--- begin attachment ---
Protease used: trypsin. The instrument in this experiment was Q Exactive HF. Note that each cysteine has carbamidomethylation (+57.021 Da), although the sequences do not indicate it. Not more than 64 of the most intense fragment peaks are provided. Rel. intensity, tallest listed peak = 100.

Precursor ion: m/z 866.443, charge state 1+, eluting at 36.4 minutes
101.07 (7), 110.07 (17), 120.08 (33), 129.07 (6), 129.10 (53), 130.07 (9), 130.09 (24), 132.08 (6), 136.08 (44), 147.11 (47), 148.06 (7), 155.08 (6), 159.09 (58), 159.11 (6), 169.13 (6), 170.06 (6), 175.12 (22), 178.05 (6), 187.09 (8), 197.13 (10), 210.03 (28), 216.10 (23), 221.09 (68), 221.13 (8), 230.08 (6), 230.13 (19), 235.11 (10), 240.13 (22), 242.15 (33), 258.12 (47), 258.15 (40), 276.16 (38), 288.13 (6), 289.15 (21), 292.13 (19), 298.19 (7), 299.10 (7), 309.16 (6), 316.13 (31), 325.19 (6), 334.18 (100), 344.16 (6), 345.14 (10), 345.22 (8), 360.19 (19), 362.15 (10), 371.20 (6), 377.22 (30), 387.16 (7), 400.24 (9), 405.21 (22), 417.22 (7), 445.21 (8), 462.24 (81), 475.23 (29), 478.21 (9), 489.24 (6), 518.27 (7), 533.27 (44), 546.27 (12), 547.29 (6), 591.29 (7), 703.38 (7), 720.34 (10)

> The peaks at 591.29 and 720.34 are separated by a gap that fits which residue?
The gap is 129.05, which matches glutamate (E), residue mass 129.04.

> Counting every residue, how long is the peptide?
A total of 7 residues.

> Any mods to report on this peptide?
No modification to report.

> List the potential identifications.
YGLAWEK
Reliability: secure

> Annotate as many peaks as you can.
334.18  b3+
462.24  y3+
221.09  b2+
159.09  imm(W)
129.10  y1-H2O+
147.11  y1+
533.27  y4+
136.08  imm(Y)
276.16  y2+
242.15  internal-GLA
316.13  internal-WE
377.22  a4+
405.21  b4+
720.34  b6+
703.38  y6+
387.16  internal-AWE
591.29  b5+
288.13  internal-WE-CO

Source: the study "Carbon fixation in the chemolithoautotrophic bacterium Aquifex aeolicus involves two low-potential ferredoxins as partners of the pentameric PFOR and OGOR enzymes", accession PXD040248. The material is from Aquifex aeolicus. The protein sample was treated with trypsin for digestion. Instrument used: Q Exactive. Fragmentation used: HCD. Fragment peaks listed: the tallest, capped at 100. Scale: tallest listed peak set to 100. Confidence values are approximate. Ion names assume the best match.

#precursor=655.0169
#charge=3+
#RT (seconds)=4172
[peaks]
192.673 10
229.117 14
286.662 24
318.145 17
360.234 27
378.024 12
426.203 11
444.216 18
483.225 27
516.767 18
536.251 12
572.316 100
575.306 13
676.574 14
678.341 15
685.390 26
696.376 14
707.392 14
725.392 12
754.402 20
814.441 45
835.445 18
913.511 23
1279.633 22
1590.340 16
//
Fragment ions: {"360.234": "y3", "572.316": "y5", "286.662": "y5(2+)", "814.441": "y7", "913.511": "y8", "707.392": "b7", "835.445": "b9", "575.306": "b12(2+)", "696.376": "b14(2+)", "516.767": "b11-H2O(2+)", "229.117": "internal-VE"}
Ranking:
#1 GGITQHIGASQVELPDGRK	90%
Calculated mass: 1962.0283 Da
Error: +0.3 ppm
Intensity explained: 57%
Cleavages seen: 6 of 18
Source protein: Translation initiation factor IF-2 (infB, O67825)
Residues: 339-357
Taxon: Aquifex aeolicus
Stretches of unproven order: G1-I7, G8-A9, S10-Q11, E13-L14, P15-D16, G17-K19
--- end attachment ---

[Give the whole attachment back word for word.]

Protease used: trypsin. The instrument in this experiment was Q Exactive HF. Note that each cysteine has carbamidomethylation (+57.021 Da), although the sequences do not indicate it. Not more than 64 of the most intense fragment peaks are provided. Rel. intensity, tallest listed peak = 100.

Precursor ion: m/z 866.443, charge state 1+, eluting at 36.4 minutes
101.07 (7), 110.07 (17), 120.08 (33), 129.07 (6), 129.10 (53), 130.07 (9), 130.09 (24), 132.08 (6), 136.08 (44), 147.11 (47), 148.06 (7), 155.08 (6), 159.09 (58), 159.11 (6), 169.13 (6), 170.06 (6), 175.12 (22), 178.05 (6), 187.09 (8), 197.13 (10), 210.03 (28), 216.10 (23), 221.09 (68), 221.13 (8), 230.08 (6), 230.13 (19), 235.11 (10), 240.13 (22), 242.15 (33), 258.12 (47), 258.15 (40), 276.16 (38), 288.13 (6), 289.15 (21), 292.13 (19), 298.19 (7), 299.10 (7), 309.16 (6), 316.13 (31), 325.19 (6), 334.18 (100), 344.16 (6), 345.14 (10), 345.22 (8), 360.19 (19), 362.15 (10), 371.20 (6), 377.22 (30), 387.16 (7), 400.24 (9), 405.21 (22), 417.22 (7), 445.21 (8), 462.24 (81), 475.23 (29), 478.21 (9), 489.24 (6), 518.27 (7), 533.27 (44), 546.27 (12), 547.29 (6), 591.29 (7), 703.38 (7), 720.34 (10)

> The peaks at 591.29 and 720.34 are separated by a gap that fits which residue?
The gap is 129.05, which matches glutamate (E), residue mass 129.04.

> Counting every residue, how long is the peptide?
A total of 7 residues.

> Any mods to report on this peptide?
No modification to report.

> List the potential identifications.
YGLAWEK
Reliability: secure

> Annotate as many peaks as you can.
334.18  b3+
462.24  y3+
221.09  b2+
159.09  imm(W)
129.10  y1-H2O+
147.11  y1+
533.27  y4+
136.08  imm(Y)
276.16  y2+
242.15  internal-GLA
316.13  internal-WE
377.22  a4+
405.21  b4+
720.34  b6+
703.38  y6+
387.16  internal-AWE
591.29  b5+
288.13  internal-WE-CO

Source: the study "Carbon fixation in the chemolithoautotrophic bacterium Aquifex aeolicus involves two low-potential ferredoxins as partners of the pentameric PFOR and OGOR enzymes", accession PXD040248. The material is from Aquifex aeolicus. The protein sample was treated with trypsin for digestion. Instrument used: Q Exactive. Fragmentation used: HCD. Fragment peaks listed: the tallest, capped at 100. Scale: tallest listed peak set to 100. Confidence values are approximate. Ion names assume the best match.

#precursor=655.0169
#charge=3+
#RT (seconds)=4172
[peaks]
192.673 10
229.117 14
286.662 24
318.145 17
360.234 27
378.024 12
426.203 11
444.216 18
483.225 27
516.767 18
536.251 12
572.316 100
575.306 13
676.574 14
678.341 15
685.390 26
696.376 14
707.392 14
725.392 12
754.402 20
814.441 45
835.445 18
913.511 23
1279.633 22
1590.340 16
//
Fragment ions: {"360.234": "y3", "572.316": "y5", "286.662": "y5(2+)", "814.441": "y7", "913.511": "y8", "707.392": "b7", "835.445": "b9", "575.306": "b12(2+)", "696.376": "b14(2+)", "516.767": "b11-H2O(2+)", "229.117": "internal-VE"}
Ranking:
#1 GGITQHIGASQVELPDGRK	90%
Calculated mass: 1962.0283 Da
Error: +0.3 ppm
Intensity explained: 57%
Cleavages seen: 6 of 18
Source protein: Translation initiation factor IF-2 (infB, O67825)
Residues: 339-357
Taxon: Aquifex aeolicus
Stretches of unproven order: G1-I7, G8-A9, S10-Q11, E13-L14, P15-D16, G17-K19